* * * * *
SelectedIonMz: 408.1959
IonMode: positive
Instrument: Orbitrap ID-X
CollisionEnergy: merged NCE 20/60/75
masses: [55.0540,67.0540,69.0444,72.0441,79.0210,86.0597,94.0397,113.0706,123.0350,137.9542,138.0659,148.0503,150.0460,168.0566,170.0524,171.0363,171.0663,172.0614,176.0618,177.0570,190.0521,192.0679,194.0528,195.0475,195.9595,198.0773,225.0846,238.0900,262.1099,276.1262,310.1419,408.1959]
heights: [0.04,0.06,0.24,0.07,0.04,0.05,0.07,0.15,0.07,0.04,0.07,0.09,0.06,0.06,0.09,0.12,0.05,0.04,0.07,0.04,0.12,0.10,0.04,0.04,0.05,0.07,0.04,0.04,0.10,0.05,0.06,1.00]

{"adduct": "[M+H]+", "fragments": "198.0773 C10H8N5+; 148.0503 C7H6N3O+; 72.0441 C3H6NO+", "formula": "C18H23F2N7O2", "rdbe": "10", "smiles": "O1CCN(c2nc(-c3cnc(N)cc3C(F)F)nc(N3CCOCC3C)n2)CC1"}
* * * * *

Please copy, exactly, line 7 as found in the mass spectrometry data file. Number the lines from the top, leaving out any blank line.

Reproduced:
{"adduct": "[M+H]+", "fragments": "198.0773 C10H8N5+; 148.0503 C7H6N3O+; 72.0441 C3H6NO+", "formula": "C18H23F2N7O2", "rdbe": "10", "smiles": "O1CCN(c2nc(-c3cnc(N)cc3C(F)F)nc(N3CCOCC3C)n2)CC1"}